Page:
Thursday, December 3, 2015

Adopting the wording of the world

A man walks into a crowded restaurant and selects two patrons sitting quietly at a table.  He calmly walks up to them, removes a gun from his jacket and shoots them both.  The next day news reporters fill the headlines with details of the account.  Imagine if one report sounded like this:

“At approximately 8pm last night, an alleged gun carrying citizen removed two restaurant patrons from their seated positions as they enjoyed dinner.  The man, acting of his own free will, chose these individuals based on personal preference and with no desire to cause harm to the other guests in the establishment.  The two selected patrons are sadly no longer in attendance at the restaurant and unfortunately will not visit in the near future.  The owner is saddened by the absence of his customers.  The citizen will be charged with cessation of physical functioning of others.”

Of course such a story would result in the immediate dismissal of the reporter and a quick retraction by the new outlet.  The words “shooter”, “murdered”, “killed”, or anything of the sort were purposefully excluded lending a sort of neutrality to the details of the event.  The man murdered  two individuals in a place where attendants should feel safe from such acts of violence.

Words have meaning and direct words are meant to portray a direct meaning.  But some fellow Christians believe certain words which define particular acts should not be used.  Such is the position of Karen Swallow Prior, a Professor of English at Liberty University and Religious Fellow with the SBC’s Ethics and Religious Liberty Commission. 

In her article “Loving our Pro-Choice Neighbors in Word andDeed” she states “…referring to abortion providers as ‘abortion ghouls’, clinic volunteers and words a ‘deathscorts’ or ‘bloodworkers’ and women who obtain abortions as ‘murderers’ is worse than inflammatory: it is unchristlike”.  She quotes Proverbs 18:21 and 12:18 to support the carefully selection of words as her basis.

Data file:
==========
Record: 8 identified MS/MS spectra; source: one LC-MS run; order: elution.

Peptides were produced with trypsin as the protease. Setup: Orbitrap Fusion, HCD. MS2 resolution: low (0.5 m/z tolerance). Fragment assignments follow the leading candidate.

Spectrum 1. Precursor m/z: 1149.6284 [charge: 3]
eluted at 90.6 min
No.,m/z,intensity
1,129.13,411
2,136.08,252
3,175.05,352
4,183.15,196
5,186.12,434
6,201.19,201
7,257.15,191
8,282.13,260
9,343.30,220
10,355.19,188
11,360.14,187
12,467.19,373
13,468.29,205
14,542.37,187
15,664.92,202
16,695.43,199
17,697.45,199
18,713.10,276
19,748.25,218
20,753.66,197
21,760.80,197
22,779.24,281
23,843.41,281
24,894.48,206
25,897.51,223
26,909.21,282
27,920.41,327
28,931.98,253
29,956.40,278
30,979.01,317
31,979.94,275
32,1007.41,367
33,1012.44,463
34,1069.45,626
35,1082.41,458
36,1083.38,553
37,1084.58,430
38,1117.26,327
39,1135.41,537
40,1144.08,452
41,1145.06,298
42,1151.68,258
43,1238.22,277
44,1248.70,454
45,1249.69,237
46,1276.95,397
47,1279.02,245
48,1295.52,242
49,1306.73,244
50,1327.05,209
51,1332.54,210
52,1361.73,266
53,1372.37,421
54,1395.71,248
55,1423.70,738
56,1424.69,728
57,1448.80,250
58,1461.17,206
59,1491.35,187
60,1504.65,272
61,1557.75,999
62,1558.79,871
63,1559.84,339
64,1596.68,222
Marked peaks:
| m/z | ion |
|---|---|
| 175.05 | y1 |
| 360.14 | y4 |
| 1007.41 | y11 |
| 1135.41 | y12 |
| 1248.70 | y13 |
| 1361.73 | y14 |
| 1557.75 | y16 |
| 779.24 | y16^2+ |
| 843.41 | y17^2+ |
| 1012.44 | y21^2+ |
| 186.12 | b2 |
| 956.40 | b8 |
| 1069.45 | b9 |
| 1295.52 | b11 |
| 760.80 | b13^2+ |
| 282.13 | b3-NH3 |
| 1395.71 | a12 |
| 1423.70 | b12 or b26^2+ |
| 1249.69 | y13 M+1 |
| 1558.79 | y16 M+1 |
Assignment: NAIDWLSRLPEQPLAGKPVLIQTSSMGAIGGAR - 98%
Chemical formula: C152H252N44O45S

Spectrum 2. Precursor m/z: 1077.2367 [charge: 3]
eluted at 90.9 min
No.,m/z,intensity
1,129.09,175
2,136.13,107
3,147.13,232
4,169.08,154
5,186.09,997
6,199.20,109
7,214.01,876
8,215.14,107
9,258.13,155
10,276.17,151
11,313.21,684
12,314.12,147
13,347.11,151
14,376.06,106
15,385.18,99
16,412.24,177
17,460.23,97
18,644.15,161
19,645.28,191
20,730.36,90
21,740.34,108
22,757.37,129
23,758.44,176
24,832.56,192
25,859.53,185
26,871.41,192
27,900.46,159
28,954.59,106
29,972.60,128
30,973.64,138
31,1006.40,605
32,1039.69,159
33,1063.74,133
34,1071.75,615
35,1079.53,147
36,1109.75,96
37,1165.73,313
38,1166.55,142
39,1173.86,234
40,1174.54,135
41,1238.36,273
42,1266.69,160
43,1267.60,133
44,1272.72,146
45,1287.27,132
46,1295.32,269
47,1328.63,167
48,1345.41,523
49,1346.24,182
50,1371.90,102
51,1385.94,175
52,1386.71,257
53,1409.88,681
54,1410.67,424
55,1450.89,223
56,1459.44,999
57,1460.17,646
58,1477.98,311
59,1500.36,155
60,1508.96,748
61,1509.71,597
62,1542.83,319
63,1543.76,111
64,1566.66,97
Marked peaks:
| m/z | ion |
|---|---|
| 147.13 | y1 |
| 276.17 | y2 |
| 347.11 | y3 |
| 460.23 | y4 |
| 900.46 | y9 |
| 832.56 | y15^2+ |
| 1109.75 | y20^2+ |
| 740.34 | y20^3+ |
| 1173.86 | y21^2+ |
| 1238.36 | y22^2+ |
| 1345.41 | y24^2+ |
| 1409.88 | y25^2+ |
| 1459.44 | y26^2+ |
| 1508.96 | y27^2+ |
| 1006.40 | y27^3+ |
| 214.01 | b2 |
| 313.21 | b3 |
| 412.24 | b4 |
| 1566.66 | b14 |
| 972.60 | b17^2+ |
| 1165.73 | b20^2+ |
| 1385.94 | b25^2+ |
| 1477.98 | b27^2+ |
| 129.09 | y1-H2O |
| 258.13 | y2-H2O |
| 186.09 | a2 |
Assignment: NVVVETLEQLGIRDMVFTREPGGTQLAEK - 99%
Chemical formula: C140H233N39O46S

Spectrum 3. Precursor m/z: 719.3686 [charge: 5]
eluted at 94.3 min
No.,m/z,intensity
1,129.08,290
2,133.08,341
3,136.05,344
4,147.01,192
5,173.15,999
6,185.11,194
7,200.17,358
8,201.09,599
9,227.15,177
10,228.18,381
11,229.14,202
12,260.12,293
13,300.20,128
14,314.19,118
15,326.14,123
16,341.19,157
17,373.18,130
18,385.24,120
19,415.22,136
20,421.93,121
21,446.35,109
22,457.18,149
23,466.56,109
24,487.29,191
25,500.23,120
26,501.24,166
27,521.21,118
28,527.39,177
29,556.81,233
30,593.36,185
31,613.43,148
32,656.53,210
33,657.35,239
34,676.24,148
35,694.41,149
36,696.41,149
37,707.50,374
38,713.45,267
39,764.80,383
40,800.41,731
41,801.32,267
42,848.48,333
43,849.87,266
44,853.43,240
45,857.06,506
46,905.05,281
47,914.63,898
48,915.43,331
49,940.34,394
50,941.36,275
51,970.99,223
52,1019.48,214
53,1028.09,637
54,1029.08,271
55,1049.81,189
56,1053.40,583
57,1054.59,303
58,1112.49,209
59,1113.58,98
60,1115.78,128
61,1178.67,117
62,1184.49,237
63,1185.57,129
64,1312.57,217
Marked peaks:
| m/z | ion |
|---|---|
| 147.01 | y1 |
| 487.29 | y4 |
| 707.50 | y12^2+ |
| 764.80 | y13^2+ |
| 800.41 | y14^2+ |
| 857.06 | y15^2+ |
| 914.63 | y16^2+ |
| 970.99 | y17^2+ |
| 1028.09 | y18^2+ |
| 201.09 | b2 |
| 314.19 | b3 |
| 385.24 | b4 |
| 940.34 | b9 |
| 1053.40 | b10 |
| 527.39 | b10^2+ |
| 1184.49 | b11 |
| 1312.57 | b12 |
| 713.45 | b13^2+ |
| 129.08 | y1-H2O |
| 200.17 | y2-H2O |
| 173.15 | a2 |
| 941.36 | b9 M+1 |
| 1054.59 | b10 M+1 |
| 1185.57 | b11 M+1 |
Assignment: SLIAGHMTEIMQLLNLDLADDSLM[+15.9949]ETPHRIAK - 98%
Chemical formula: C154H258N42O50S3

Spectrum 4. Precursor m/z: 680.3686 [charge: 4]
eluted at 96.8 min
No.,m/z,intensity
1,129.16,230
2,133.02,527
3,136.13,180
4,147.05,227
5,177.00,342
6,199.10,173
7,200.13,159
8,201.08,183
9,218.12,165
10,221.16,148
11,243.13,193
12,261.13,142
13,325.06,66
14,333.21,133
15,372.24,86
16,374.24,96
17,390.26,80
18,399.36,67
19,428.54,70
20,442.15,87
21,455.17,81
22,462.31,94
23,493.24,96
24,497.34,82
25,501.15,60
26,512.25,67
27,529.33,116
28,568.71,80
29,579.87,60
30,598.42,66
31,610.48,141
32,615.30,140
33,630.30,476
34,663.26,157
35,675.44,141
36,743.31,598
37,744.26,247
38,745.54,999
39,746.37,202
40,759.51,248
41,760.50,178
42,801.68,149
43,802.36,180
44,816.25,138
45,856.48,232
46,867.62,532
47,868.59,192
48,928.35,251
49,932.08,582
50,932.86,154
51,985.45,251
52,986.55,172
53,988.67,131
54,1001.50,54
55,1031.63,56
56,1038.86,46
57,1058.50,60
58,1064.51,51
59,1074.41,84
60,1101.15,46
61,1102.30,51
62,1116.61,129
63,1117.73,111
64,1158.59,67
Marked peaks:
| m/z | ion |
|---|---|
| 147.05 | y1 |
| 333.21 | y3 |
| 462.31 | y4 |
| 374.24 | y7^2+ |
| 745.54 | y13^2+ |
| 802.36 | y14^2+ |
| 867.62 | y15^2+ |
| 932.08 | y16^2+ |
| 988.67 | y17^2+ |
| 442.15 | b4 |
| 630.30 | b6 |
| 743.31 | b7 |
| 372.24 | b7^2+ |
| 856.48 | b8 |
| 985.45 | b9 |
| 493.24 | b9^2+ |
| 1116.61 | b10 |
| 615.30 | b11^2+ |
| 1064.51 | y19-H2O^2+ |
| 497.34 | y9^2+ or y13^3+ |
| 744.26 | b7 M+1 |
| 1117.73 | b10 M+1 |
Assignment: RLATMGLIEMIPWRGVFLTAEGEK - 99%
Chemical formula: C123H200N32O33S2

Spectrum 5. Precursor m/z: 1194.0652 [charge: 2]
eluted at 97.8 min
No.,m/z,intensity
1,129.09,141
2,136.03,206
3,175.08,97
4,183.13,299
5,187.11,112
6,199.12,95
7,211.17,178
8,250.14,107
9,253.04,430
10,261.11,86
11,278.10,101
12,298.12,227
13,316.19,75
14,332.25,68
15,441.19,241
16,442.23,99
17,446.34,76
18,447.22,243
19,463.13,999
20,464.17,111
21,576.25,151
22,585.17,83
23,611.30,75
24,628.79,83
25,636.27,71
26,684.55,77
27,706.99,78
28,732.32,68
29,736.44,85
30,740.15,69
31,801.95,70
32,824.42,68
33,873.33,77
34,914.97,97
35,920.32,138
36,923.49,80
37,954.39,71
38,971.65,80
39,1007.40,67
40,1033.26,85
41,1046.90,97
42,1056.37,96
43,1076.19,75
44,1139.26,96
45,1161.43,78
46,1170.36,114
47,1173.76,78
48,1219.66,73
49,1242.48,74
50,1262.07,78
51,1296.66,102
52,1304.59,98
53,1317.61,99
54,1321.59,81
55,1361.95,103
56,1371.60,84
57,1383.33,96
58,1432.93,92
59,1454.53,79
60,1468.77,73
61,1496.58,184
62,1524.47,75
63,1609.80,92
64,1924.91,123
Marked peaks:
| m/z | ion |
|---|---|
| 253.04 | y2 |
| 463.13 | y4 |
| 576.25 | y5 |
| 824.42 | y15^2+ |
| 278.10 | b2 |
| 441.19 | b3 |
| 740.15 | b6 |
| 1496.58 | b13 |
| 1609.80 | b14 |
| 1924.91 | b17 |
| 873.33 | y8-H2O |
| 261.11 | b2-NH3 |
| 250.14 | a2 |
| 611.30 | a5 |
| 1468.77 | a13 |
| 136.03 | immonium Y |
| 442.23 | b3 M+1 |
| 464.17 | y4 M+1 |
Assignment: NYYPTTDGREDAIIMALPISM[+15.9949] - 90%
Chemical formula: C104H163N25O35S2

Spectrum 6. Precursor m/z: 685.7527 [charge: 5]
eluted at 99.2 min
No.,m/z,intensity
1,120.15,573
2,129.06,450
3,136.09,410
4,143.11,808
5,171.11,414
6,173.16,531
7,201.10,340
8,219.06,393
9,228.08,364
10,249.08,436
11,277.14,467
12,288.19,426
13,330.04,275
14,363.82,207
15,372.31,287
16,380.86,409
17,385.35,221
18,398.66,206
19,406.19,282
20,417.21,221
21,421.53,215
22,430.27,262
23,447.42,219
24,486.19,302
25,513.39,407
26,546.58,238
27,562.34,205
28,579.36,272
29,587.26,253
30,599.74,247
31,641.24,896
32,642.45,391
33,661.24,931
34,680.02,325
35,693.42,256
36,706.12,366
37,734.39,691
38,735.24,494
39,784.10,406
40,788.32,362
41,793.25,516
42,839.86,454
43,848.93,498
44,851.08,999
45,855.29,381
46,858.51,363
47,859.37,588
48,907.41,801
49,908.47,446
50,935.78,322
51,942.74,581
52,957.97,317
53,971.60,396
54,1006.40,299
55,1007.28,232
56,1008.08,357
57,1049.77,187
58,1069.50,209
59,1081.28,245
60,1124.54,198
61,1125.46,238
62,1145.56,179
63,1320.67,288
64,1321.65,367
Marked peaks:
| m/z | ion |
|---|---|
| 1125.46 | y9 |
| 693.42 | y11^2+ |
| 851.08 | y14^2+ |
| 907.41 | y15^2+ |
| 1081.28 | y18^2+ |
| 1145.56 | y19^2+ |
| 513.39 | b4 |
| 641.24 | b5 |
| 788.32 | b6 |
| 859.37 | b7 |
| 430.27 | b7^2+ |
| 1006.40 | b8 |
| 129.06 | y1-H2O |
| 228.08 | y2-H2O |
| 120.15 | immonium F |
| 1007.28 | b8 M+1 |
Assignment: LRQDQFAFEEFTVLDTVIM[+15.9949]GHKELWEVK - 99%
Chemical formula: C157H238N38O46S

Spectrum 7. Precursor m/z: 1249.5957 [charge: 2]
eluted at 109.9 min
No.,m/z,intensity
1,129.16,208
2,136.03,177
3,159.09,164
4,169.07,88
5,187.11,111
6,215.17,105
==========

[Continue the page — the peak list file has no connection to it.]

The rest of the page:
Our speech is to be carefully guarded but she misses the importance of calling sin and those who commit it by the correct terms.  One wonders if she may have a Bible translation that excludes the following passages: 

“But when he saw many of the Pharisees and Sadducees coming to his baptism, he said to them, “You brood of vipers! Who warned you to flee from the wrath to come?” –Matthew 3:7 (spoken by John the Baptist)

You brood of vipers! How can you speak good, when you are evil? For out of the abundance of the heart the mouth speaks.” –Matthew 12:33 (spoken by Jesus Christ)

You serpents, you brood of vipers, how are you to escape being sentenced to hell?” –Matthew 23:33 (spoken by Jesus Christ)

“You are of your father the devil, and your will is to do your father's desires.” –John 8:44a (spoken by Jesus Christ)

among whom we all once lived in the passions of our flesh, carrying out the desires of the body and the mind, and were by nature children of wrath, like the rest of mankind” –Ephesians 2:3 (spoken by the Apostle Paul)

What of the word “murderer” that Karen Prior says we should refrain from when defining abortion? 

“But if he struck him down with an iron object, so that he died, he is a murderer. The murderer shall be put to death.” –Numbers 35:16

Direct words have an intentional impact because they are labeling the actions or character of the person who is being addressed.  Karen Prior has allowed her understanding to be altered by the worldly definition of “hate”.  To call someone who knowingly, willingly takes the life of another human a murderer is not hateful…it is correctly labeling them based on their action.

Likewise, to call abortion murder and those who perform such murders is not hateful. 

Words such as “deathscorts” and “aborutaries” (a term she did not use) are modern slang to identify what self-titled clinics and volunteers are actually engaged in.  By using titles such as these they are being deceitful by hiding the reality of what occurs within the clinic walls.

Intentionally inflammatory rhetoric is not in question here.  Such language should be addressed.  But “calling a spade a spade” is just an attempt to correctly identify, define, and label what has been sugar—coated and guarded by the unregenerate world for so long.  For any professing Christian to say otherwise is for them to cater to their rhetoric of the world and lack true love for their neighbor by calling out sin and declaring salvation in the Savior.

Until the whole world hears,

No comments:

Post a Comment